Why Mediate Art?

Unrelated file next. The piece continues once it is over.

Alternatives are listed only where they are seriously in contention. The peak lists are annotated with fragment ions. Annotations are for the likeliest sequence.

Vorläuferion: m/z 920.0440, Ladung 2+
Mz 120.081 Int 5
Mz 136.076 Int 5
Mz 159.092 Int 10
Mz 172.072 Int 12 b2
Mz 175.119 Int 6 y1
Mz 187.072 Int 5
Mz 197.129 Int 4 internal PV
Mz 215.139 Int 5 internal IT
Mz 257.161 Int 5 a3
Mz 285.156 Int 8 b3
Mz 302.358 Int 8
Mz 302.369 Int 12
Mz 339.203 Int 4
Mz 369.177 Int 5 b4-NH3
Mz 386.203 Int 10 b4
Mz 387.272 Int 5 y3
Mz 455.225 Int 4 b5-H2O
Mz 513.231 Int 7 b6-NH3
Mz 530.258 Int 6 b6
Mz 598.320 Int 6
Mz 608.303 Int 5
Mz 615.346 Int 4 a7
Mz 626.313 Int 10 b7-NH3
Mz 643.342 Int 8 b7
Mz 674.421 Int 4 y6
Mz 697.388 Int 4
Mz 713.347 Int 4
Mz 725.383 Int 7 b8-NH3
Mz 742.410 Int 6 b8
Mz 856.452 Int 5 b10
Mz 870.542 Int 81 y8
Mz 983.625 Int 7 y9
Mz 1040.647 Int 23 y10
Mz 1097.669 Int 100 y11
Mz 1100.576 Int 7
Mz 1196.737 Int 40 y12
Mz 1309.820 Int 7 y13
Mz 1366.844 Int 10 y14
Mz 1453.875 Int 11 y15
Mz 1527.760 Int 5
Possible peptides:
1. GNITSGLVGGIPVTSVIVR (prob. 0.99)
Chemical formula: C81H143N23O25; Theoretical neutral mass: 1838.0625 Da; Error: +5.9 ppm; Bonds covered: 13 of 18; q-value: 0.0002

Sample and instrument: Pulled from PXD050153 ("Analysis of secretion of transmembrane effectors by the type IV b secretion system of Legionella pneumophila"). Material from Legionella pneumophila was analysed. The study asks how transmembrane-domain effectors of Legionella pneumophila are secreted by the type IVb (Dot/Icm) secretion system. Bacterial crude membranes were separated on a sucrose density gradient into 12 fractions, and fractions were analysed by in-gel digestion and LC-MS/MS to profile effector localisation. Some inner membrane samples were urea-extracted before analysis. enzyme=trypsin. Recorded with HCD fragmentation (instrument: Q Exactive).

Despite the fact that its particular brand of curat- ing was based primarily on integrated didacticism, in 1937 a separate education department was started at MoMA. Under the leadership of Victor E. D’Amico, it deviated from Barr’s ideas about a more or less detached spectator and promoted visitor participation. Instead of emphasizing enjoyment or judgment of the art on the wall, it encouraged visitors to ex- plore their own creativity. John Dewey’s pragmatist philosophy and theories about art as an emancipatory activity with great potential to stimulate political participation in democratic so- cieties played a certain role. Nevertheless, in the cases of both Barr’s educated consumer and D’Amico’s participant, a height- ened sense of individuality was promoted. This was markedly different from the collectivist approaches to spectatorship, in- fluenced by Constructivism, that around the same time and even before were promoted by artists such as El Lissitzky and curators such as Alexander Dorner, both in Europe.